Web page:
Journal Article (Journal Article)

An alternative to using a single forecasting method is to average the forecasts obtained from several methods. In this paper the authors investigate empirically the impact of the number and choice of forecasting methods on the accuracy of simple averages. It is concluded that the forecasting accuracy improves, and that the variability of accuracy among different combinations decreases, as the number of methods in the average increases. Thus combining forecasts seems to be a reasonable practical alternative when, as is often the case, a 'true' model of the data-generating process or a single 'best' forecasting method cannot be or is not, for whatever reasons, identified.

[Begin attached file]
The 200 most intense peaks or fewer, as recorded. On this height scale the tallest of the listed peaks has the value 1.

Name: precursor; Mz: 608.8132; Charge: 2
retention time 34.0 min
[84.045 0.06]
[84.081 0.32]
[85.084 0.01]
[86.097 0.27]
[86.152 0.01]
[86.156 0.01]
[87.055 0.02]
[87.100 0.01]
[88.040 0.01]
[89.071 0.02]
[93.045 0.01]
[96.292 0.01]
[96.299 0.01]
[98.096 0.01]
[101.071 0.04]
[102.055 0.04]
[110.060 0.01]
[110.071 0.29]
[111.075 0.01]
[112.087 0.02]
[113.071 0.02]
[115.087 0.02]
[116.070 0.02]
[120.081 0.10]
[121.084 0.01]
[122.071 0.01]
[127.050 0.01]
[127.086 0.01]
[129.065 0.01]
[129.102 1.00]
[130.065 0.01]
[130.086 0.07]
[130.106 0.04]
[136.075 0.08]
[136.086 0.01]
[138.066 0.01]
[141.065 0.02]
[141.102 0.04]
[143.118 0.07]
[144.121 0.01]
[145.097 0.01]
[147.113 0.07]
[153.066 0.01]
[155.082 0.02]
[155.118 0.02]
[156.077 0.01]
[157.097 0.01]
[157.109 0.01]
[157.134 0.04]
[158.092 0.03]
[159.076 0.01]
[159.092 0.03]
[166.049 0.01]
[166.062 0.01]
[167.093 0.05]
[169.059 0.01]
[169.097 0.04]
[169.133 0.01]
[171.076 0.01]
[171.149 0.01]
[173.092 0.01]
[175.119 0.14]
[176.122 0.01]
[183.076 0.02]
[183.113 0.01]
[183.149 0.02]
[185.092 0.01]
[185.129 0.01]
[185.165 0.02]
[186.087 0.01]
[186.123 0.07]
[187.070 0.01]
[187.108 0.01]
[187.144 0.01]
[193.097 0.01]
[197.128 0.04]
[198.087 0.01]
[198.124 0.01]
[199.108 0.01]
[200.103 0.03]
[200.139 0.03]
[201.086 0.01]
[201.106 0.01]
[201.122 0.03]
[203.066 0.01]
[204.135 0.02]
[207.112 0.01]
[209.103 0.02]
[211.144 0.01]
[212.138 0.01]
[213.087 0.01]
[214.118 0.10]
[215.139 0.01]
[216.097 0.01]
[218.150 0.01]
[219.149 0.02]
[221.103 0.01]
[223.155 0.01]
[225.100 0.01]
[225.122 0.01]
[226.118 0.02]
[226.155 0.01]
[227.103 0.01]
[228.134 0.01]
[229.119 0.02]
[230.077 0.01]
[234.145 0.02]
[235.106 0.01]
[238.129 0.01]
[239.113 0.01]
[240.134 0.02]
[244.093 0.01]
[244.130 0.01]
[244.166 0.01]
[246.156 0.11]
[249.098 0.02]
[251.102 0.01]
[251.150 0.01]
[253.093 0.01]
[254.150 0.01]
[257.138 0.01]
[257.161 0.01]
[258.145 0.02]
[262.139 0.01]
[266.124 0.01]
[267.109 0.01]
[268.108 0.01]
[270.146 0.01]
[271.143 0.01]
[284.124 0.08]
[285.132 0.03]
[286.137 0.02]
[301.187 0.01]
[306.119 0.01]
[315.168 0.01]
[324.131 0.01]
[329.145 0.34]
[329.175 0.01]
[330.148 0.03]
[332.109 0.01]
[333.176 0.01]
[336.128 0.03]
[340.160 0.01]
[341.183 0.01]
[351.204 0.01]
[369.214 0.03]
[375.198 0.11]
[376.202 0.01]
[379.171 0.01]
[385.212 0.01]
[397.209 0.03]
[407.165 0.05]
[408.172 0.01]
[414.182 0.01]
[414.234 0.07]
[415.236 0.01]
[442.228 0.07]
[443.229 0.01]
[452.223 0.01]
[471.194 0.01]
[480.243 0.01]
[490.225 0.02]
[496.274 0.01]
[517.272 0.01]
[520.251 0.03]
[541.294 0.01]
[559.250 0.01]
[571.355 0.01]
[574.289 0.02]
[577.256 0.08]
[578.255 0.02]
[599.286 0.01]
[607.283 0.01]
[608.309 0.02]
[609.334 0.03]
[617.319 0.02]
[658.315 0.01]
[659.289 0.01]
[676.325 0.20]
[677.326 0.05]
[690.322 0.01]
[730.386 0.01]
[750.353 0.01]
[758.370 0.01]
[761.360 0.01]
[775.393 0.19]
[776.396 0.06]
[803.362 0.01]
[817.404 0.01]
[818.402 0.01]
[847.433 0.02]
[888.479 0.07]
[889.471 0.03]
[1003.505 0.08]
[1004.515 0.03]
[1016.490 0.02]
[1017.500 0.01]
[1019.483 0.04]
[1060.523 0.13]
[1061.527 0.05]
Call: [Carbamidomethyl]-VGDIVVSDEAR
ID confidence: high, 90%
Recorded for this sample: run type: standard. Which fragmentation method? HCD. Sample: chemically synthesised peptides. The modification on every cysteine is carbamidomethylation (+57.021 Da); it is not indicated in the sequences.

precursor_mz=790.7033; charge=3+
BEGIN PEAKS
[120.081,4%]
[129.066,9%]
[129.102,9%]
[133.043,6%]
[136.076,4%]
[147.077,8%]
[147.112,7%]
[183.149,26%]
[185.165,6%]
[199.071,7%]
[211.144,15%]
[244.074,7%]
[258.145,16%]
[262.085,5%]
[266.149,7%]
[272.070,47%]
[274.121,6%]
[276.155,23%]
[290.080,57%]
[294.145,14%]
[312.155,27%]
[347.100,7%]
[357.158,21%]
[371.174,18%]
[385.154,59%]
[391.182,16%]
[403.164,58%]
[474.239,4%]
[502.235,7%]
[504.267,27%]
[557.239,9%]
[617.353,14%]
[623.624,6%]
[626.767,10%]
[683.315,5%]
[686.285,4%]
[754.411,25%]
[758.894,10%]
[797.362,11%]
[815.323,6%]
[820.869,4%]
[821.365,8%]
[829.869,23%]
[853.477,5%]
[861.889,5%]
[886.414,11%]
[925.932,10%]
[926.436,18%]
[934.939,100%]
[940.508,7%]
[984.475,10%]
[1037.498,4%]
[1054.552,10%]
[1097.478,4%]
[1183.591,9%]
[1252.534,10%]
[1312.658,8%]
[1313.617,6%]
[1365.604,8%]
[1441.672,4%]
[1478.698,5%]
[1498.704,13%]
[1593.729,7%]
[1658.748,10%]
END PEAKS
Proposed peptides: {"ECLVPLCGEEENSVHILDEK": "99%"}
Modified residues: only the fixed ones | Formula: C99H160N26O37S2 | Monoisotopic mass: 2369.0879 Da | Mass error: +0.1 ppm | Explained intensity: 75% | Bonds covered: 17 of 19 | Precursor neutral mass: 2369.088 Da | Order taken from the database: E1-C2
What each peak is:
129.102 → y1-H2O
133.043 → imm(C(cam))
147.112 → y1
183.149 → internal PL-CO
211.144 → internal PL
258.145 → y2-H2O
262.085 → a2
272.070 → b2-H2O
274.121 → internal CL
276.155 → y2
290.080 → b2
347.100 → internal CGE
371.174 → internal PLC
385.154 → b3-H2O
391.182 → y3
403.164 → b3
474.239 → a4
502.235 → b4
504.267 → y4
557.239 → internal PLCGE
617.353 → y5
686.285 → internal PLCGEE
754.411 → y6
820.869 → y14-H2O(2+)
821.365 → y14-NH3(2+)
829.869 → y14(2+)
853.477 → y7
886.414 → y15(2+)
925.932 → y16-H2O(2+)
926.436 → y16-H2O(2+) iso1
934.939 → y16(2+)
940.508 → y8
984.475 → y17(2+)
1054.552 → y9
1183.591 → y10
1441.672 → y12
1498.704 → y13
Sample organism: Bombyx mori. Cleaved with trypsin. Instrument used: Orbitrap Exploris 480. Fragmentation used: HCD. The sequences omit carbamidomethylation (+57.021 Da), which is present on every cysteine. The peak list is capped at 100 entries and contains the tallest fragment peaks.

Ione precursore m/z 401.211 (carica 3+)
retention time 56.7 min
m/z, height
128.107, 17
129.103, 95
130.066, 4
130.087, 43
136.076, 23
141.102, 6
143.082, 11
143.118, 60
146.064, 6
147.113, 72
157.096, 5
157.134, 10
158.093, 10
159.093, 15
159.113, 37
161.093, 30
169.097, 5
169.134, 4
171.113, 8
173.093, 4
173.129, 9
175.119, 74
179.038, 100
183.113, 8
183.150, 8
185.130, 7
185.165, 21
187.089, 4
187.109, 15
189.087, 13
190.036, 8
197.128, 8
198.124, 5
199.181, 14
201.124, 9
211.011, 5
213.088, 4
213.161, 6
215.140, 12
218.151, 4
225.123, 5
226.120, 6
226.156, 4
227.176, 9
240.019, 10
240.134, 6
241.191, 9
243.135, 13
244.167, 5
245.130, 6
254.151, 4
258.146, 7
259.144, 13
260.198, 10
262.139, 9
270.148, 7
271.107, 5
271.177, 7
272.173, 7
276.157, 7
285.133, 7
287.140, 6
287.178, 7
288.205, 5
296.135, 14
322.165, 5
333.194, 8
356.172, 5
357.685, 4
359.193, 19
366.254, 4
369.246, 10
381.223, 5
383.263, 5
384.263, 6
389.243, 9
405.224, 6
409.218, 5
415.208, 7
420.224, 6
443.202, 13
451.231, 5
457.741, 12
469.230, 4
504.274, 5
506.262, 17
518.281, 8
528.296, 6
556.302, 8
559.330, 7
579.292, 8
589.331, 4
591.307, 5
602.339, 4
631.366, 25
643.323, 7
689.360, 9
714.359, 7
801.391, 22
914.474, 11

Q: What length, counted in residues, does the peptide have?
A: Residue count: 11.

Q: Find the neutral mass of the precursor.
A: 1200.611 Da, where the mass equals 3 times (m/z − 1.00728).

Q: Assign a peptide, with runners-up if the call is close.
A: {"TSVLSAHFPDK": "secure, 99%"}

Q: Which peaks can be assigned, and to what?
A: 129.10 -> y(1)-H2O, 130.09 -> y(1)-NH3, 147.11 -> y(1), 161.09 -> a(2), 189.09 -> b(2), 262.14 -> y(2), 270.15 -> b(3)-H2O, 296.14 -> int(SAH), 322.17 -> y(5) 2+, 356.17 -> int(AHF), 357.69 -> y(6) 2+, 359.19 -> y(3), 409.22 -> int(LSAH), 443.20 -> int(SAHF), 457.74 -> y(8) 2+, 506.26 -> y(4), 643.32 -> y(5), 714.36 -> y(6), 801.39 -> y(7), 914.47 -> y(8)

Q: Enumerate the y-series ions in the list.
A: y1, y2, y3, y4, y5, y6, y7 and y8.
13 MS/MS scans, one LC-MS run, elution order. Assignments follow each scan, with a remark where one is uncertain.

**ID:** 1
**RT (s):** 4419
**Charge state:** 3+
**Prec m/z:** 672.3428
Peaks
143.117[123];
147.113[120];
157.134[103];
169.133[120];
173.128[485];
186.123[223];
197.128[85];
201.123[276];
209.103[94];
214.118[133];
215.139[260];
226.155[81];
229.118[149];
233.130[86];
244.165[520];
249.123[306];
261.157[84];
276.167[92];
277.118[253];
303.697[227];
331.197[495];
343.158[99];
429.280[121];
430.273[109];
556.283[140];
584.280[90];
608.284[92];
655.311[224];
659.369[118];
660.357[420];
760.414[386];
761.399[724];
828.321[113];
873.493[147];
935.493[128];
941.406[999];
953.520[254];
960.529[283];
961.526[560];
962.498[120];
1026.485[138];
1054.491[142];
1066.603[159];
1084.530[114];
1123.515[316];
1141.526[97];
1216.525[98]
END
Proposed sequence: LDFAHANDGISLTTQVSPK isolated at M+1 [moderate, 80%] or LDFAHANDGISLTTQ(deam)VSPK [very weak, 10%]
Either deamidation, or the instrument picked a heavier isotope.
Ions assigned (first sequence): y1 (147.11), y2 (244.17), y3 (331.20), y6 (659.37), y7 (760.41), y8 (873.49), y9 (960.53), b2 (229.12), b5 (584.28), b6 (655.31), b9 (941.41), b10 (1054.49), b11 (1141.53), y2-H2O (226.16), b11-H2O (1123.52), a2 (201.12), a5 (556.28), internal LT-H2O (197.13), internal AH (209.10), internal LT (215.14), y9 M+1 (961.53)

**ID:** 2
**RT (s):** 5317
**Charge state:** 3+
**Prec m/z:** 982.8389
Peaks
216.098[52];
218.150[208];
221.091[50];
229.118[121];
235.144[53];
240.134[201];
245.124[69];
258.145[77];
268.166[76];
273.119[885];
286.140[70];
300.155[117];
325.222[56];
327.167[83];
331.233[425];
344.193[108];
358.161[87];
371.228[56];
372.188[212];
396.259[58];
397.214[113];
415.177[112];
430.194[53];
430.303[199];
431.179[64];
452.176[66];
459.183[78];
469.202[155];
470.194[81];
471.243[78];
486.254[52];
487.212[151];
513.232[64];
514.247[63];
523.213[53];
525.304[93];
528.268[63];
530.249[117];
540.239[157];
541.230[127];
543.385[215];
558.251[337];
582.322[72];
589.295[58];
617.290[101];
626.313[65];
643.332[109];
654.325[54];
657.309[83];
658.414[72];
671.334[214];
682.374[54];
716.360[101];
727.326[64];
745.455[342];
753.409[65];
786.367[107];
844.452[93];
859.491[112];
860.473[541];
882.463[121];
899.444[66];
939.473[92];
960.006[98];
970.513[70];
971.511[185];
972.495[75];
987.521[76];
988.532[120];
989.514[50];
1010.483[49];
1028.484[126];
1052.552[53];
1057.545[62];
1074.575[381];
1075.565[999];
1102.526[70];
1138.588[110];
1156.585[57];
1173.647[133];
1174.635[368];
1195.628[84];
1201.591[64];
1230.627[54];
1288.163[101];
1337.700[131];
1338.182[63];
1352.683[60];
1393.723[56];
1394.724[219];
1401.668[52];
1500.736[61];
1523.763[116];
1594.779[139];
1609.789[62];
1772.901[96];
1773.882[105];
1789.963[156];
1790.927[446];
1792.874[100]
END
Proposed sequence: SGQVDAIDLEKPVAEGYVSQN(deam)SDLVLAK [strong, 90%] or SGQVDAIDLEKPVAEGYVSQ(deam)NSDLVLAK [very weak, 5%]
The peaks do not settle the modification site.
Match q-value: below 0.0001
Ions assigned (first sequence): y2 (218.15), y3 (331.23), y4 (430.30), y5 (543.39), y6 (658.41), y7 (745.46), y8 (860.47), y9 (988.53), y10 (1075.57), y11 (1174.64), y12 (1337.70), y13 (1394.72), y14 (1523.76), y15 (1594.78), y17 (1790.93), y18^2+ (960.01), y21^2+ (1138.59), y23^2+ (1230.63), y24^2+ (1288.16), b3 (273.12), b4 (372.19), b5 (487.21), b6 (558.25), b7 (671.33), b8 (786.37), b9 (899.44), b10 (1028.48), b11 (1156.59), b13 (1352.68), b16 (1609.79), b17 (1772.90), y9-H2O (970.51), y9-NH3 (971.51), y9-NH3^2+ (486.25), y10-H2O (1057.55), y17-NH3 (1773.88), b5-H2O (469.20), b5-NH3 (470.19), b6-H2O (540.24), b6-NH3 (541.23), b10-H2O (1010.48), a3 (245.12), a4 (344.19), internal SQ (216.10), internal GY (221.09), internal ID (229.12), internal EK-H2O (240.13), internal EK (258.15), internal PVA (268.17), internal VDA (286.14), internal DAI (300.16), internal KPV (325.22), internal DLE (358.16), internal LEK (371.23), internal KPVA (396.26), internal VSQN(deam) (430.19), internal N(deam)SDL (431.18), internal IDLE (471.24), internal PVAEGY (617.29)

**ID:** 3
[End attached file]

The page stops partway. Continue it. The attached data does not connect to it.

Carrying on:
Full Text

Duke Authors

Cited Authors

  • Makridakis, S; Winkler, RL

Published Date

  • January 1, 1983

Published In

Volume / Issue

  • 29 / 7

Start / End Page

  • 987 - 996

International Standard Serial Number (ISSN)

  • 0025-1909

Digital Object Identifier (DOI)

  • 10.1287/mnsc.29.9.987

Citation Source

  • Scopus